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Q&A: Your worst cooking nightmare/embarrassment?

Question by thebassistsgirlfriend: Your worst cooking nightmare/embarrassment?
Okay, so I can’t be the only person in the world who has unintentionally released THINGS from my kitchen. You know. Monstrosities the likes of which should never grace a plate or be seen by sane men. Generally, if you listen to my husband, I’m a damned good cook with what I know, but I’m always learning, and along the way things sometimes get . . . messy.

So! I’d like to hear some stories about your greatest/worst/funniest culinary mishaps. Top Chef premiers tonight, and I need some good tales to get me in the mood. A terrible recipe, a mistaken ingredient, or just a dinner disaster. Best story gets the Best Answer prize, of course, and you get to make some people laugh or grimace with sympathy.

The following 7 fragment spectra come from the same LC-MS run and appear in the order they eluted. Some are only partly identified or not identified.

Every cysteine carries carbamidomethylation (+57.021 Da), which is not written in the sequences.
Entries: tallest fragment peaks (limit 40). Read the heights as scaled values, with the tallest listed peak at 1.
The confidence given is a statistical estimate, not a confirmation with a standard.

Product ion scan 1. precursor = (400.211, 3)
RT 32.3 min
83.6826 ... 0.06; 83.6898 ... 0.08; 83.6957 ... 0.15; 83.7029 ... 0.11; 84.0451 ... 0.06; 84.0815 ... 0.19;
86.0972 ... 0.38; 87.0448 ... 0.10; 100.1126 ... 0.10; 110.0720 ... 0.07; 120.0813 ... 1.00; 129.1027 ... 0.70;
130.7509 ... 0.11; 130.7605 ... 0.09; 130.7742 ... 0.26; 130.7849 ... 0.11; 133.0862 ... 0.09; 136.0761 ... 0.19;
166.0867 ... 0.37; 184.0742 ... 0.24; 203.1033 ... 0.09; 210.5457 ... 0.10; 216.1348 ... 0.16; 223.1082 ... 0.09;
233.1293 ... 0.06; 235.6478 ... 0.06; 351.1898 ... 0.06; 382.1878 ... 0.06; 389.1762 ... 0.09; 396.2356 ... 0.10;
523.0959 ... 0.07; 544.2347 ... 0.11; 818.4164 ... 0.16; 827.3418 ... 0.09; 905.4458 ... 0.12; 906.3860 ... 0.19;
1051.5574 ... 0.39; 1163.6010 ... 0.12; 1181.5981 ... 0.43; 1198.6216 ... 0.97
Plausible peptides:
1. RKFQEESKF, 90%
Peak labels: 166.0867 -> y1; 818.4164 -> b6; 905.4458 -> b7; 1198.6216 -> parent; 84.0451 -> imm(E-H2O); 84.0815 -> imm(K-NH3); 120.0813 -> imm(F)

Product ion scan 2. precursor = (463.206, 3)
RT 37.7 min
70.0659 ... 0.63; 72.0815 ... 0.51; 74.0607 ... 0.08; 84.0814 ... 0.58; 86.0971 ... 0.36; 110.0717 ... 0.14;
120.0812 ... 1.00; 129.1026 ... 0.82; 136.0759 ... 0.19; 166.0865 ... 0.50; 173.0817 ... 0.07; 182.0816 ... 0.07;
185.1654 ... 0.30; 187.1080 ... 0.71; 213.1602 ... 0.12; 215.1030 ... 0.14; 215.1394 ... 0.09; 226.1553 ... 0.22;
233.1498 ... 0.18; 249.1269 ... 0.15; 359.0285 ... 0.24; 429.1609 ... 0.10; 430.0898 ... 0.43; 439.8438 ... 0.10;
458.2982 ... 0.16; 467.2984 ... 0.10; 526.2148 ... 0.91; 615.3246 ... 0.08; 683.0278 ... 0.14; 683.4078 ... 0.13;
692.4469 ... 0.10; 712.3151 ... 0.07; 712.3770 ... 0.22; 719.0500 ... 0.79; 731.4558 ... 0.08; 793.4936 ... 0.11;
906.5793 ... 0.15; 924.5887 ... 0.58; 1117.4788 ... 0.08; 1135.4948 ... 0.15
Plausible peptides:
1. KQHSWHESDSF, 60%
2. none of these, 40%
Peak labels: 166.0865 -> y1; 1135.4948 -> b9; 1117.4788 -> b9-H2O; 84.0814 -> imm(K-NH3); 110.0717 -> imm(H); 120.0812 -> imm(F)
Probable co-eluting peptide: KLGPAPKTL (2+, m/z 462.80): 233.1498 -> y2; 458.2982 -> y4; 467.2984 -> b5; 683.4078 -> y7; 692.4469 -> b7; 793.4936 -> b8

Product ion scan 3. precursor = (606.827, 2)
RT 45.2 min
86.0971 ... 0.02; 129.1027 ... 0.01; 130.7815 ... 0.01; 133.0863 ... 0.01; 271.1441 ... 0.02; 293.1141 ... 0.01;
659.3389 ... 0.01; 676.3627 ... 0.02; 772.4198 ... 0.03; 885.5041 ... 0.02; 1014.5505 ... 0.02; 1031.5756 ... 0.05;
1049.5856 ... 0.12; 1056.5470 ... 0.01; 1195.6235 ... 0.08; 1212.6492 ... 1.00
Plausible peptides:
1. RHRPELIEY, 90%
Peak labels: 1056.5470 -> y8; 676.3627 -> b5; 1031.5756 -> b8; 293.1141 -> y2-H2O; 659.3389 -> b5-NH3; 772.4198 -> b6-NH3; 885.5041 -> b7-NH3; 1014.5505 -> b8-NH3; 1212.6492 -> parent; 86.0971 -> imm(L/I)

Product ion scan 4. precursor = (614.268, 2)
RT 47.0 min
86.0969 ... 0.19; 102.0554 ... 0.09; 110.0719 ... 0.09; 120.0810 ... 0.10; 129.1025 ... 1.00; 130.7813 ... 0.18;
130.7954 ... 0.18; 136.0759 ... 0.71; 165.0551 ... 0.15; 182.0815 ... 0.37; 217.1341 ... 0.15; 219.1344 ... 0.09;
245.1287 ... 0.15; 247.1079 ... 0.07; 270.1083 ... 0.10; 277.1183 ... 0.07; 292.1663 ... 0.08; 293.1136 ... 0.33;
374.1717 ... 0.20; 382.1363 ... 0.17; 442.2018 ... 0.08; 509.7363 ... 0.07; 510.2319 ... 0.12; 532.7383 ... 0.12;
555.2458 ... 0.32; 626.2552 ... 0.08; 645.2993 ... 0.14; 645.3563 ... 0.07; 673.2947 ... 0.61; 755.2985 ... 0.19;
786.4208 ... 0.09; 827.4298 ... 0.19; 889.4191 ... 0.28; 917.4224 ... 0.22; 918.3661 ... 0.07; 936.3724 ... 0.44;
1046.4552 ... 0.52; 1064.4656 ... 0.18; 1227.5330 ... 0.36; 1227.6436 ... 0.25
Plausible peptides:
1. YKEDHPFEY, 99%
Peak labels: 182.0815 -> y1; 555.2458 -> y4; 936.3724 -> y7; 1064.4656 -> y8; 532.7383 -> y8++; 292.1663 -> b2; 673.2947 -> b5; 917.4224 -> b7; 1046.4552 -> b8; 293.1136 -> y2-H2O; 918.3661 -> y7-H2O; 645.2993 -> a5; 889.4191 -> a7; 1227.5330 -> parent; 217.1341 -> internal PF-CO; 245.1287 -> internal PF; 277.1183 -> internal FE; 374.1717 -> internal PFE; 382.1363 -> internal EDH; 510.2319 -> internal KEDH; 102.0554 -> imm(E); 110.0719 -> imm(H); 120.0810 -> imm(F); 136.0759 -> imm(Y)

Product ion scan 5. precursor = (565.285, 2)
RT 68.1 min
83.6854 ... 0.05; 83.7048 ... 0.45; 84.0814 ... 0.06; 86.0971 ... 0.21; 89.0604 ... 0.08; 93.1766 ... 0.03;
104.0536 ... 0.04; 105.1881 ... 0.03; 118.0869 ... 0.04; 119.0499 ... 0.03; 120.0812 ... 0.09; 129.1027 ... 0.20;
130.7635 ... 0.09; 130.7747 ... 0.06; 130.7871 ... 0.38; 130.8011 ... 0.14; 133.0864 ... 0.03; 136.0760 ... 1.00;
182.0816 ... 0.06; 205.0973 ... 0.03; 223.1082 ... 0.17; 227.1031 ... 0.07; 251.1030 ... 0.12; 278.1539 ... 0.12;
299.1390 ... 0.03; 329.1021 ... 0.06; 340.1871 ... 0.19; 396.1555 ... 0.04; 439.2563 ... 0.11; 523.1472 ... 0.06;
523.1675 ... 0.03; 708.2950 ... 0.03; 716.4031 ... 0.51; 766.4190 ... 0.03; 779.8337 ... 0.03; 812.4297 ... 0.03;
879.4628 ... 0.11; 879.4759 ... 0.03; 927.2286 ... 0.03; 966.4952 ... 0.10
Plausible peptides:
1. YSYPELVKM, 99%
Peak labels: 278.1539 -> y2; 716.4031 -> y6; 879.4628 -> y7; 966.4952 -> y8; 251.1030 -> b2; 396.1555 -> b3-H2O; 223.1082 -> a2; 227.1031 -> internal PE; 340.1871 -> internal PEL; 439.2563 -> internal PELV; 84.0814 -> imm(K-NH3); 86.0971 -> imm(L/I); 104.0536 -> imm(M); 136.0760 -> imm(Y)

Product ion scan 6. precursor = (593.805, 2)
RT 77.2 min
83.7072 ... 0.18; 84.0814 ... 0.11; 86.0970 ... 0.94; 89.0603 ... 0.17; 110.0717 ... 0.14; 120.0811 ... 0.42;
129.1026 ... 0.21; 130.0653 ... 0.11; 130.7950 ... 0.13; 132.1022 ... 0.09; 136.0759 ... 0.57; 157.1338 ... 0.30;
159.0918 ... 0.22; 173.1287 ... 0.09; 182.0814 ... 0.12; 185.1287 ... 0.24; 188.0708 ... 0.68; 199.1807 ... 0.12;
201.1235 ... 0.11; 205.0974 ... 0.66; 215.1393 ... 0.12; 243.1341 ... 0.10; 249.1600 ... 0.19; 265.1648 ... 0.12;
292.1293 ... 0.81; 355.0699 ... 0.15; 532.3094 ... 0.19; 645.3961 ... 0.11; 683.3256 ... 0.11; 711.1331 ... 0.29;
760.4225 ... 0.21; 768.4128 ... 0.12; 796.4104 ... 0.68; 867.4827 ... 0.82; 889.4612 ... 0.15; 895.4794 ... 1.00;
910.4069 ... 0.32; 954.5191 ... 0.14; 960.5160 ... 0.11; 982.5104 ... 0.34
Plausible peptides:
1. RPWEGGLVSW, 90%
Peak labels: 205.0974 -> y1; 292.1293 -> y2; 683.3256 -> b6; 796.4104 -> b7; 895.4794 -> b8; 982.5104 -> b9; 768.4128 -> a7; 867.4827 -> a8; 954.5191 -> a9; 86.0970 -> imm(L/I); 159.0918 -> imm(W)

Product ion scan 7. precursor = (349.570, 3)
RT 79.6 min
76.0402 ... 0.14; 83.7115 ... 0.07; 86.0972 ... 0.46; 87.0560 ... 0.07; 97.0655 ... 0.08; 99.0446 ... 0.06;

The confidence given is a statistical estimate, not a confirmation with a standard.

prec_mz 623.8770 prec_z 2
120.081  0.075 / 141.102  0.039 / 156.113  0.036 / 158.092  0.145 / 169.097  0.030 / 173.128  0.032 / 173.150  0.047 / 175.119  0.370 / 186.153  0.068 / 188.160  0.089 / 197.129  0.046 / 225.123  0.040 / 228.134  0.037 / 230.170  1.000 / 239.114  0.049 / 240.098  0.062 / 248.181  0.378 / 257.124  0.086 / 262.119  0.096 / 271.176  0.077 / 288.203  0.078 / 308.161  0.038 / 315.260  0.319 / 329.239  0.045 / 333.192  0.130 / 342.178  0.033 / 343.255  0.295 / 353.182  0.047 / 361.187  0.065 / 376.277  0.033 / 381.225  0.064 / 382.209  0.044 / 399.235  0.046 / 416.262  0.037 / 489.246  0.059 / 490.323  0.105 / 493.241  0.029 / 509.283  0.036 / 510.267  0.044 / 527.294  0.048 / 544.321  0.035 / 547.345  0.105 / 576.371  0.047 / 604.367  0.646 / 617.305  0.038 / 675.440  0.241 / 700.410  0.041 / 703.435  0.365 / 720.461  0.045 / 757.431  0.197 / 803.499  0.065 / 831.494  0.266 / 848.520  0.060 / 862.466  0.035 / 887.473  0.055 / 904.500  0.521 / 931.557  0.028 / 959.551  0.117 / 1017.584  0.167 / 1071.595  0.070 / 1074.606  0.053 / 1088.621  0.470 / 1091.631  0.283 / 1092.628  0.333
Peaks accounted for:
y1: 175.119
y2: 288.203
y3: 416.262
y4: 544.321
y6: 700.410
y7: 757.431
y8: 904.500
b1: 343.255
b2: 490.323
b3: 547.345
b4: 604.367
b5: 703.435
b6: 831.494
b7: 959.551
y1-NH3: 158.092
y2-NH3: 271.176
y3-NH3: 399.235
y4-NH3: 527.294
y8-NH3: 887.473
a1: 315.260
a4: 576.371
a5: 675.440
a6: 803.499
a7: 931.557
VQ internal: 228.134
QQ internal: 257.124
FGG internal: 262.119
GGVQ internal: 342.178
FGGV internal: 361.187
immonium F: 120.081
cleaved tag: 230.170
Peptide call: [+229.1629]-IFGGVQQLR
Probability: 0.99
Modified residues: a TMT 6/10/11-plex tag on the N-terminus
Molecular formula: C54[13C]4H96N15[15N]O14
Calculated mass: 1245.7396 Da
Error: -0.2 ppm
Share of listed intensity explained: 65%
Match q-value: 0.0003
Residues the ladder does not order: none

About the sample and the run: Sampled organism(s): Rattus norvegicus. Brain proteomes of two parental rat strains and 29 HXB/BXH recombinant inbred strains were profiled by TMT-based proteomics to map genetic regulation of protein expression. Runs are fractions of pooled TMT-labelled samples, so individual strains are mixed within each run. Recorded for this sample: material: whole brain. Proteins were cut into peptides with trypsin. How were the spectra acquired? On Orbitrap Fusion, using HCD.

I’ll start. I’m a big fan of Alton Brown (he makes learning fun! :D ) and recently I saw the Duck episode. He basically shows you how to strip down a duck into quarters and cook it in a way that renders most of it’s fat out, making it leaner and tastier. My biggest mistake in attempting this myself a few days later may have been the fact that my knives were about as sharp as playskool safety scissors, but I also had no experience disassembling birds whatsoever. The carnage that day was terrible, I tell you. I abandoned my ill-suited kitchen shears halfway through and simply resorted to hammering on the joints with an extremely dull cleaver. It was like something out of Kill Bill. I de-boned sections that didn’t need de-boning and I did it POORLY. I had bits all over the front of my apron. It took me over an hour for one small bird. To top it all off, I ended up forgetting it in the oven for over an hour while I got distracted in the herb garden by something shiny, like a small, stupid puppy would. Burnt to a brick. Oh well. When my husband got home and asked what was for dinner, I just said “Nothing” and changed the subject. At least it was a lesson in humility.